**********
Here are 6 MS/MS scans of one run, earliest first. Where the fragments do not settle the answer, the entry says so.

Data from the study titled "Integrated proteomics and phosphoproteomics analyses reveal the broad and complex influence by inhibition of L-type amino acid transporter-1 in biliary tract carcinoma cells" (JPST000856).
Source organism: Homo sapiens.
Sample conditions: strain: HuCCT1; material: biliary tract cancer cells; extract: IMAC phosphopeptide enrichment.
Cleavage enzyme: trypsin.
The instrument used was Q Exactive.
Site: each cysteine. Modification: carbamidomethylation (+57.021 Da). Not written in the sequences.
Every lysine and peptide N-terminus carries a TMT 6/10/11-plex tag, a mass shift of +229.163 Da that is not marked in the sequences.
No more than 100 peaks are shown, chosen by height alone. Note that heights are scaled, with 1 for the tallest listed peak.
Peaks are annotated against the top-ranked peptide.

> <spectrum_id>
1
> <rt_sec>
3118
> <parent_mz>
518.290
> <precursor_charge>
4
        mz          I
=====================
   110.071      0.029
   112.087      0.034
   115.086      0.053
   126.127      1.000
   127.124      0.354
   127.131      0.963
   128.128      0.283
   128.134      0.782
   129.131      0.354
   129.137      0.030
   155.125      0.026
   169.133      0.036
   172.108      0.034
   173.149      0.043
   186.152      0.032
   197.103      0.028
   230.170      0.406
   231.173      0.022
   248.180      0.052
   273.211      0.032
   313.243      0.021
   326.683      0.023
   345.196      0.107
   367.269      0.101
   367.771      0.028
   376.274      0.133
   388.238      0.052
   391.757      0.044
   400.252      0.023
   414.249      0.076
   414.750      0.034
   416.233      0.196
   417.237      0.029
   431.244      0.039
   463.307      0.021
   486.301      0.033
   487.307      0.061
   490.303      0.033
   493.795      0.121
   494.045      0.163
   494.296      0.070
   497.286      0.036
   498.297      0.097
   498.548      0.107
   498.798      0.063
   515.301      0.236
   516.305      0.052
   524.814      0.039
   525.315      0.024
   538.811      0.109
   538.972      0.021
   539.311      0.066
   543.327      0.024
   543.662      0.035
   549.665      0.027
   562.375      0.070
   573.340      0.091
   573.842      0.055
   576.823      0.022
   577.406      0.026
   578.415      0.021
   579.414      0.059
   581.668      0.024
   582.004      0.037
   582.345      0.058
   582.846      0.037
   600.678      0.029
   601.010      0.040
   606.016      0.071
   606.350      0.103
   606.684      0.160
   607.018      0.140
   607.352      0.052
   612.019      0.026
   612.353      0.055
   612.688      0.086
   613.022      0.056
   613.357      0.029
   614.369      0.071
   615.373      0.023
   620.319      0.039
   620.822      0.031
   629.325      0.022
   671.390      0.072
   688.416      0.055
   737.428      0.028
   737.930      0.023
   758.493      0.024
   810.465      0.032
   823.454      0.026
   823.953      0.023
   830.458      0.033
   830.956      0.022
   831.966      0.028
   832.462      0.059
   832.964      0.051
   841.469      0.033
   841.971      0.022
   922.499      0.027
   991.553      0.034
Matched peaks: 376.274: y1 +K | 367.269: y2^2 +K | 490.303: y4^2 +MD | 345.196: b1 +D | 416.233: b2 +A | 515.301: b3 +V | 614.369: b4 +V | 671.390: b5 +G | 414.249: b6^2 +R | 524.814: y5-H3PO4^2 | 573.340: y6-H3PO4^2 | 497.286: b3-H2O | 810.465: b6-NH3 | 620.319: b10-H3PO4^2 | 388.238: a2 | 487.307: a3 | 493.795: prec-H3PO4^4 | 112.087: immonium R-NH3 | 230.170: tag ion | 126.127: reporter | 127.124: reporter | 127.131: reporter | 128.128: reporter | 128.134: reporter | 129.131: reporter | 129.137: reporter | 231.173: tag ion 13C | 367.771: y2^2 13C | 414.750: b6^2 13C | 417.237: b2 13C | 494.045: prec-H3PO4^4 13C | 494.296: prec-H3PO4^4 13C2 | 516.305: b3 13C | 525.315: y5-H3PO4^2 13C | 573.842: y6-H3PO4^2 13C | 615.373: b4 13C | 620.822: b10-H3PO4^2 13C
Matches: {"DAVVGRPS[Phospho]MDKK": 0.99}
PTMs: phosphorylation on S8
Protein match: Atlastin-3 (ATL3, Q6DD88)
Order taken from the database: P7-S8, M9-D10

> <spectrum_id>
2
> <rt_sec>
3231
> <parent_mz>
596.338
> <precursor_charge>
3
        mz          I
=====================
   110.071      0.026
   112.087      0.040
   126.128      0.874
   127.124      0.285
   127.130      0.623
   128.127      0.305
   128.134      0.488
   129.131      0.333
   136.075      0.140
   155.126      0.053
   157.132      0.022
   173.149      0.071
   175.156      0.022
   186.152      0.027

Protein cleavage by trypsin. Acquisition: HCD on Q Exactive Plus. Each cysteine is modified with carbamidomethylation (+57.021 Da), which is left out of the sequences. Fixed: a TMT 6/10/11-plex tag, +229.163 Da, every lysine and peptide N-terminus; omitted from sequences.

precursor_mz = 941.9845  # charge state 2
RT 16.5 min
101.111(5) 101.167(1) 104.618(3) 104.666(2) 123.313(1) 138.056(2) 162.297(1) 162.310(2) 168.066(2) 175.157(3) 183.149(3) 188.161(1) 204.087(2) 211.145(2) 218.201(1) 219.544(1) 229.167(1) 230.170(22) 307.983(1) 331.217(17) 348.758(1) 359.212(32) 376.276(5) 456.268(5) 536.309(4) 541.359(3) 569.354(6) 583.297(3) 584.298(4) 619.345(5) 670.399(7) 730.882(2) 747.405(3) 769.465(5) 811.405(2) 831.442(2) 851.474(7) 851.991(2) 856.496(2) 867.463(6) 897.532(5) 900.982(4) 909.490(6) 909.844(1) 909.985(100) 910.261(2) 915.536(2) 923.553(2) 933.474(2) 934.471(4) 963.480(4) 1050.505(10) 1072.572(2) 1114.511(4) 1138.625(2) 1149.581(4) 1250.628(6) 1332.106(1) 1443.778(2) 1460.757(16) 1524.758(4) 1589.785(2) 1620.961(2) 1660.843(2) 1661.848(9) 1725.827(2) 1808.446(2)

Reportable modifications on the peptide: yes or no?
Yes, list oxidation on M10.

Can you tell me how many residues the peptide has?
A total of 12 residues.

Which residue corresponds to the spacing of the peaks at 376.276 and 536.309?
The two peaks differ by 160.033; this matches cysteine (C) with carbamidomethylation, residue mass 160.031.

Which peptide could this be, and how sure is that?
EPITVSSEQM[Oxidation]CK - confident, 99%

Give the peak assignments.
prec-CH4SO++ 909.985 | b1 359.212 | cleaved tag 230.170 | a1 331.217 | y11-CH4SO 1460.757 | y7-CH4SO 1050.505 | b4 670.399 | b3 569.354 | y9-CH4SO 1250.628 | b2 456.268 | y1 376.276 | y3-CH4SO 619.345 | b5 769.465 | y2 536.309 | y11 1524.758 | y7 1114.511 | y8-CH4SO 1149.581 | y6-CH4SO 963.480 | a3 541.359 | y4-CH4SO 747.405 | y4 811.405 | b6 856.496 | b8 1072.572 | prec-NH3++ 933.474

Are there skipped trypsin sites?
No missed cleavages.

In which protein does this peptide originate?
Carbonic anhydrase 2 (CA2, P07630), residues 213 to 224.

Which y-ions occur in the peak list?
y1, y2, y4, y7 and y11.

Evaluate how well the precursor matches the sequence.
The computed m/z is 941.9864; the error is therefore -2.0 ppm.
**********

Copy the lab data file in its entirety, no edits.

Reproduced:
Here are 6 MS/MS scans of one run, earliest first. Where the fragments do not settle the answer, the entry says so.

Data from the study titled "Integrated proteomics and phosphoproteomics analyses reveal the broad and complex influence by inhibition of L-type amino acid transporter-1 in biliary tract carcinoma cells" (JPST000856).
Source organism: Homo sapiens.
Sample conditions: strain: HuCCT1; material: biliary tract cancer cells; extract: IMAC phosphopeptide enrichment.
Cleavage enzyme: trypsin.
The instrument used was Q Exactive.
Site: each cysteine. Modification: carbamidomethylation (+57.021 Da). Not written in the sequences.
Every lysine and peptide N-terminus carries a TMT 6/10/11-plex tag, a mass shift of +229.163 Da that is not marked in the sequences.
No more than 100 peaks are shown, chosen by height alone. Note that heights are scaled, with 1 for the tallest listed peak.
Peaks are annotated against the top-ranked peptide.

> <spectrum_id>
1
> <rt_sec>
3118
> <parent_mz>
518.290
> <precursor_charge>
4
        mz          I
=====================
   110.071      0.029
   112.087      0.034
   115.086      0.053
   126.127      1.000
   127.124      0.354
   127.131      0.963
   128.128      0.283
   128.134      0.782
   129.131      0.354
   129.137      0.030
   155.125      0.026
   169.133      0.036
   172.108      0.034
   173.149      0.043
   186.152      0.032
   197.103      0.028
   230.170      0.406
   231.173      0.022
   248.180      0.052
   273.211      0.032
   313.243      0.021
   326.683      0.023
   345.196      0.107
   367.269      0.101
   367.771      0.028
   376.274      0.133
   388.238      0.052
   391.757      0.044
   400.252      0.023
   414.249      0.076
   414.750      0.034
   416.233      0.196
   417.237      0.029
   431.244      0.039
   463.307      0.021
   486.301      0.033
   487.307      0.061
   490.303      0.033
   493.795      0.121
   494.045      0.163
   494.296      0.070
   497.286      0.036
   498.297      0.097
   498.548      0.107
   498.798      0.063
   515.301      0.236
   516.305      0.052
   524.814      0.039
   525.315      0.024
   538.811      0.109
   538.972      0.021
   539.311      0.066
   543.327      0.024
   543.662      0.035
   549.665      0.027
   562.375      0.070
   573.340      0.091
   573.842      0.055
   576.823      0.022
   577.406      0.026
   578.415      0.021
   579.414      0.059
   581.668      0.024
   582.004      0.037
   582.345      0.058
   582.846      0.037
   600.678      0.029
   601.010      0.040
   606.016      0.071
   606.350      0.103
   606.684      0.160
   607.018      0.140
   607.352      0.052
   612.019      0.026
   612.353      0.055
   612.688      0.086
   613.022      0.056
   613.357      0.029
   614.369      0.071
   615.373      0.023
   620.319      0.039
   620.822      0.031
   629.325      0.022
   671.390      0.072
   688.416      0.055
   737.428      0.028
   737.930      0.023
   758.493      0.024
   810.465      0.032
   823.454      0.026
   823.953      0.023
   830.458      0.033
   830.956      0.022
   831.966      0.028
   832.462      0.059
   832.964      0.051
   841.469      0.033
   841.971      0.022
   922.499      0.027
   991.553      0.034
Matched peaks: 376.274: y1 +K | 367.269: y2^2 +K | 490.303: y4^2 +MD | 345.196: b1 +D | 416.233: b2 +A | 515.301: b3 +V | 614.369: b4 +V | 671.390: b5 +G | 414.249: b6^2 +R | 524.814: y5-H3PO4^2 | 573.340: y6-H3PO4^2 | 497.286: b3-H2O | 810.465: b6-NH3 | 620.319: b10-H3PO4^2 | 388.238: a2 | 487.307: a3 | 493.795: prec-H3PO4^4 | 112.087: immonium R-NH3 | 230.170: tag ion | 126.127: reporter | 127.124: reporter | 127.131: reporter | 128.128: reporter | 128.134: reporter | 129.131: reporter | 129.137: reporter | 231.173: tag ion 13C | 367.771: y2^2 13C | 414.750: b6^2 13C | 417.237: b2 13C | 494.045: prec-H3PO4^4 13C | 494.296: prec-H3PO4^4 13C2 | 516.305: b3 13C | 525.315: y5-H3PO4^2 13C | 573.842: y6-H3PO4^2 13C | 615.373: b4 13C | 620.822: b10-H3PO4^2 13C
Matches: {"DAVVGRPS[Phospho]MDKK": 0.99}
PTMs: phosphorylation on S8
Protein match: Atlastin-3 (ATL3, Q6DD88)
Order taken from the database: P7-S8, M9-D10

> <spectrum_id>
2
> <rt_sec>
3231
> <parent_mz>
596.338
> <precursor_charge>
3
        mz          I
=====================
   110.071      0.026
   112.087      0.040
   126.128      0.874
   127.124      0.285
   127.130      0.623
   128.127      0.305
   128.134      0.488
   129.131      0.333
   136.075      0.140
   155.126      0.053
   157.132      0.022
   173.149      0.071
   175.156      0.022
   186.152      0.027

Protein cleavage by trypsin. Acquisition: HCD on Q Exactive Plus. Each cysteine is modified with carbamidomethylation (+57.021 Da), which is left out of the sequences. Fixed: a TMT 6/10/11-plex tag, +229.163 Da, every lysine and peptide N-terminus; omitted from sequences.

precursor_mz = 941.9845  # charge state 2
RT 16.5 min
101.111(5) 101.167(1) 104.618(3) 104.666(2) 123.313(1) 138.056(2) 162.297(1) 162.310(2) 168.066(2) 175.157(3) 183.149(3) 188.161(1) 204.087(2) 211.145(2) 218.201(1) 219.544(1) 229.167(1) 230.170(22) 307.983(1) 331.217(17) 348.758(1) 359.212(32) 376.276(5) 456.268(5) 536.309(4) 541.359(3) 569.354(6) 583.297(3) 584.298(4) 619.345(5) 670.399(7) 730.882(2) 747.405(3) 769.465(5) 811.405(2) 831.442(2) 851.474(7) 851.991(2) 856.496(2) 867.463(6) 897.532(5) 900.982(4) 909.490(6) 909.844(1) 909.985(100) 910.261(2) 915.536(2) 923.553(2) 933.474(2) 934.471(4) 963.480(4) 1050.505(10) 1072.572(2) 1114.511(4) 1138.625(2) 1149.581(4) 1250.628(6) 1332.106(1) 1443.778(2) 1460.757(16) 1524.758(4) 1589.785(2) 1620.961(2) 1660.843(2) 1661.848(9) 1725.827(2) 1808.446(2)

Reportable modifications on the peptide: yes or no?
Yes, list oxidation on M10.

Can you tell me how many residues the peptide has?
A total of 12 residues.

Which residue corresponds to the spacing of the peaks at 376.276 and 536.309?
The two peaks differ by 160.033; this matches cysteine (C) with carbamidomethylation, residue mass 160.031.

Which peptide could this be, and how sure is that?
EPITVSSEQM[Oxidation]CK - confident, 99%

Give the peak assignments.
prec-CH4SO++ 909.985 | b1 359.212 | cleaved tag 230.170 | a1 331.217 | y11-CH4SO 1460.757 | y7-CH4SO 1050.505 | b4 670.399 | b3 569.354 | y9-CH4SO 1250.628 | b2 456.268 | y1 376.276 | y3-CH4SO 619.345 | b5 769.465 | y2 536.309 | y11 1524.758 | y7 1114.511 | y8-CH4SO 1149.581 | y6-CH4SO 963.480 | a3 541.359 | y4-CH4SO 747.405 | y4 811.405 | b6 856.496 | b8 1072.572 | prec-NH3++ 933.474

Are there skipped trypsin sites?
No missed cleavages.

In which protein does this peptide originate?
Carbonic anhydrase 2 (CA2, P07630), residues 213 to 224.

Which y-ions occur in the peak list?
y1, y2, y4, y7 and y11.

Evaluate how well the precursor matches the sequence.
The computed m/z is 941.9864; the error is therefore -2.0 ppm.